How to Improve Your Calving Interval

How to improve your calving interval

Ensuring optimum profitability should be the goal for every farm, and that extends to improving the regular and timely production of calves that will meet market requirements. Improving the calving interval of your dairy herd can ensure milk production can achieve maximise production and attain rewarding seasonality payments. A good aim is for your cows to produce one calf every year which, with proper genetics, a good health system and nutrition protocols, should be manageable.

Shortened calving intervals will benefit both the productivity and profitability of the herd and can be beneficial from a labour point of view, with a shorter calving interval meaning less work for the farm. Because an average cow’s gestation length is 283 days, depending on an individual farm’s voluntary waiting period there is a small window when the animal needs to conceive again to maintain a 12-month calving interval. This requires fertility to be paramount to these objects with semen fertility, daughter fertility and gestation length all key to achieving your goals. The same aims are desirable for maiden heifers to ensure animals enter the production herd at the correct time and give the opportunity for a tight block calving pattern if required.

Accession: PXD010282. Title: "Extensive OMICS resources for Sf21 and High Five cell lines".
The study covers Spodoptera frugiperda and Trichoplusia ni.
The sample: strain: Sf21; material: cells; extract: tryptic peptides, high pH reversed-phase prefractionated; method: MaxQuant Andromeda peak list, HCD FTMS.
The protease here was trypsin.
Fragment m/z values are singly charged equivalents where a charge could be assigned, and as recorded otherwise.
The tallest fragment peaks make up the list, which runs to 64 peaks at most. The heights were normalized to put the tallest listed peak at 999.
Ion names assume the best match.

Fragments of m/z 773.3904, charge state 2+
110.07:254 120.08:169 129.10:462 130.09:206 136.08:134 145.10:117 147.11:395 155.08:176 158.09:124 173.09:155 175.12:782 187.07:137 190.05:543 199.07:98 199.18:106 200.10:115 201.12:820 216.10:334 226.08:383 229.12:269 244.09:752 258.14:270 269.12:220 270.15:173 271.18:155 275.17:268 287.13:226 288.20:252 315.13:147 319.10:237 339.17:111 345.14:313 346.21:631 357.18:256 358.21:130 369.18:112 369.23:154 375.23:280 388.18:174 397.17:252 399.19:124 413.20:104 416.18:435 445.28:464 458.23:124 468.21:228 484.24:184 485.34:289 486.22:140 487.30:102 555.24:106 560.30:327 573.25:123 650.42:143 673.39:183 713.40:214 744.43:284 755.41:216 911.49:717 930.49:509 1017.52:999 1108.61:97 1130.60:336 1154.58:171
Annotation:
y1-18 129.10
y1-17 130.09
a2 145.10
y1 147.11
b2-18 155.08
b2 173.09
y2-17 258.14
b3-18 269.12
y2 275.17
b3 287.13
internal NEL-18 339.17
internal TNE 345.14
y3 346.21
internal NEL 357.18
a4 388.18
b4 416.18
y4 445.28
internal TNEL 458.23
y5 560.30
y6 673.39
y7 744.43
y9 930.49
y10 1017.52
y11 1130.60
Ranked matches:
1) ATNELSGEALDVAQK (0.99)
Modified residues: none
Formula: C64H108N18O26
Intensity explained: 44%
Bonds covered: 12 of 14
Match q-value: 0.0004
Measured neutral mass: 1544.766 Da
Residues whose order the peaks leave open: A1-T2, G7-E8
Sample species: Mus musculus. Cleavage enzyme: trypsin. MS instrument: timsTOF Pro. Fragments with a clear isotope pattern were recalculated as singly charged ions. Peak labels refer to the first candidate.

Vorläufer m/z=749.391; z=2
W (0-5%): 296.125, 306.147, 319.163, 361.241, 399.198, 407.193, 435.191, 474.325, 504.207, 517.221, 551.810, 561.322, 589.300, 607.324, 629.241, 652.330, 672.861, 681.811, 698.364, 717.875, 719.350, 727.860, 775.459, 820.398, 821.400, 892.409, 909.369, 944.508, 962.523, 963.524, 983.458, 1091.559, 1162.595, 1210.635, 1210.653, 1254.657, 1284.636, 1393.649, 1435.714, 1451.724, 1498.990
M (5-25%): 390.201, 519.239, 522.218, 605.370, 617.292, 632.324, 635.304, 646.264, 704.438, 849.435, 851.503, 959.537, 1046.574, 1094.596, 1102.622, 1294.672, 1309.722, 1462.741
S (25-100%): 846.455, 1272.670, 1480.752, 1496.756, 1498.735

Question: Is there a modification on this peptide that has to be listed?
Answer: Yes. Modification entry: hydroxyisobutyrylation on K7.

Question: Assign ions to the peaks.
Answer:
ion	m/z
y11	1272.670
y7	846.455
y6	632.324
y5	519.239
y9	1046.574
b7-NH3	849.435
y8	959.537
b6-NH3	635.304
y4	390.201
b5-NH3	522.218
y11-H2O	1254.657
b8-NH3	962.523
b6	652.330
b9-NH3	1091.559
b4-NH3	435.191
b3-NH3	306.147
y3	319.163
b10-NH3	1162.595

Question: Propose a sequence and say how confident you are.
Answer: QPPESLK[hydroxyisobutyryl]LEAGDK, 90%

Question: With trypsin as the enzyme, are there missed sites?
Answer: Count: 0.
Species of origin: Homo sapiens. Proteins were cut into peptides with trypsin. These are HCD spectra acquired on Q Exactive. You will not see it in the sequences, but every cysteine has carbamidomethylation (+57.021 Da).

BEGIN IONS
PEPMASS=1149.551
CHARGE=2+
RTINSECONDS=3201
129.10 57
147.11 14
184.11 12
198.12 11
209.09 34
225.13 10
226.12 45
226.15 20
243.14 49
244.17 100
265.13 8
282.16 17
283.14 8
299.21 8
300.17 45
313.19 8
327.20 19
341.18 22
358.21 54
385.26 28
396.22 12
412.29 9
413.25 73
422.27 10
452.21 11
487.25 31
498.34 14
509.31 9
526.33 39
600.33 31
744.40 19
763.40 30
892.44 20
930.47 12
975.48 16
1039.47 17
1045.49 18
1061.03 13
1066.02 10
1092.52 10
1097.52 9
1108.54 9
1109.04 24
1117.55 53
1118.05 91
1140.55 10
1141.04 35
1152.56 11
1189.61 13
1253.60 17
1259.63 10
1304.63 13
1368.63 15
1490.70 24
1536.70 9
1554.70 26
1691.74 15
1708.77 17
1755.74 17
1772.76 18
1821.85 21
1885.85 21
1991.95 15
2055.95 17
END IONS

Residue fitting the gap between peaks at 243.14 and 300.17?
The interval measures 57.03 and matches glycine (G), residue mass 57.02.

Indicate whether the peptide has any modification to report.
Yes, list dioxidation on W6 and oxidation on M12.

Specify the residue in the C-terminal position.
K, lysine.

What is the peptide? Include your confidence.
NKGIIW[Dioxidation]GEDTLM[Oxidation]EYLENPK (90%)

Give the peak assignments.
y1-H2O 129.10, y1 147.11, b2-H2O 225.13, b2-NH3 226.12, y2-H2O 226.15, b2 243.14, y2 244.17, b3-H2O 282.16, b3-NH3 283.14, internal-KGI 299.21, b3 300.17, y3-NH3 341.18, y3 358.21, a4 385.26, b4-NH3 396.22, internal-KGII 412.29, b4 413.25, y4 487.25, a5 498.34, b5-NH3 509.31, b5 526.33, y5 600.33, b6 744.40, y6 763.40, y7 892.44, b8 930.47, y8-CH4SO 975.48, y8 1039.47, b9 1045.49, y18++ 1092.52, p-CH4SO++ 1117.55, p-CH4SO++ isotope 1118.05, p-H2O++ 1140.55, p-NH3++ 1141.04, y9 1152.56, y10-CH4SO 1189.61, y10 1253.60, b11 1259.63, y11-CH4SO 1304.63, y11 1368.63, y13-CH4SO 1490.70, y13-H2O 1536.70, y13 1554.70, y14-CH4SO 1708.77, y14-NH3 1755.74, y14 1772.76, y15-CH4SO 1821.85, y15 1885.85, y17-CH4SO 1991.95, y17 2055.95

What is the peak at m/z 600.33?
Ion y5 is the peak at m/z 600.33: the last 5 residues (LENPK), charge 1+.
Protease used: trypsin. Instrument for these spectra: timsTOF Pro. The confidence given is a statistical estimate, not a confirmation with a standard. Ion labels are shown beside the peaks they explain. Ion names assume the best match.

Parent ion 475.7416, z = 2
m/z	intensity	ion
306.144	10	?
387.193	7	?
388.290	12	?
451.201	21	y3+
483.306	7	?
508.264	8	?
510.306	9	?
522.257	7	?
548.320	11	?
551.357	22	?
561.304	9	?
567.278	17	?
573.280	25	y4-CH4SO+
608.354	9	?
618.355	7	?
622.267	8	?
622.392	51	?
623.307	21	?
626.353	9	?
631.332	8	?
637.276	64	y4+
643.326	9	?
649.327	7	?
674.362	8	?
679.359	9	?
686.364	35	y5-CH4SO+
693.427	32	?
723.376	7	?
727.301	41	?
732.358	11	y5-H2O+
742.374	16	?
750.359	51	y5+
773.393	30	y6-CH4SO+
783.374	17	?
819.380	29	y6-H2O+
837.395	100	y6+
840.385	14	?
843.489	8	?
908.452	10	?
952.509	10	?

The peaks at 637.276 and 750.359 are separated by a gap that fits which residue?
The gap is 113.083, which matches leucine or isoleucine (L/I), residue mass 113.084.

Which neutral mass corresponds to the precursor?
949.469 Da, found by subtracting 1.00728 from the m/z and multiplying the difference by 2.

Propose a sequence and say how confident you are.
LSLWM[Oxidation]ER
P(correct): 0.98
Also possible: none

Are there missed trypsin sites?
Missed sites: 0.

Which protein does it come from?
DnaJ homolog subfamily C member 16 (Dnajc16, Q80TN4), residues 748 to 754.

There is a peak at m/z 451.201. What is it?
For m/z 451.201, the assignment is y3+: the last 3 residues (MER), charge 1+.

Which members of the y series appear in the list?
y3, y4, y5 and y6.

What is a calving interval?

A calving interval is the amount of time between the birth of one calf and the subsequent birth of the next calf from the same cow. An ideal calving interval for dairy cattle and beef cattle is one year. The 82 days that a cow is not in gestation is a key moment in the calving interval cycle of your herd. Making sure to reduce that time can minimise work for you, increase profitability, and ensure your cattle can each produce one calf a year.

Improving your calving interval

A calving interval for dairy cows of under 400 days is manageable for all herds. Using an industry-standard of one day open being worth £5 in lost revenue the difference between 365 and 400 days is worth £175 per cow per year. and if your herd’s calving interval is over 12 months long, you will want to consider improving it to ensure consistency across your herd. It is beneficial to make sure that each of your cows is producing one calf per year, as it is much easier to manage cows on a repeating annual cycle. A shorter calving interval will also ensure dairy cows can spend maximum production time in the milking parlour and less time in the dry pens.

A good nutrition programme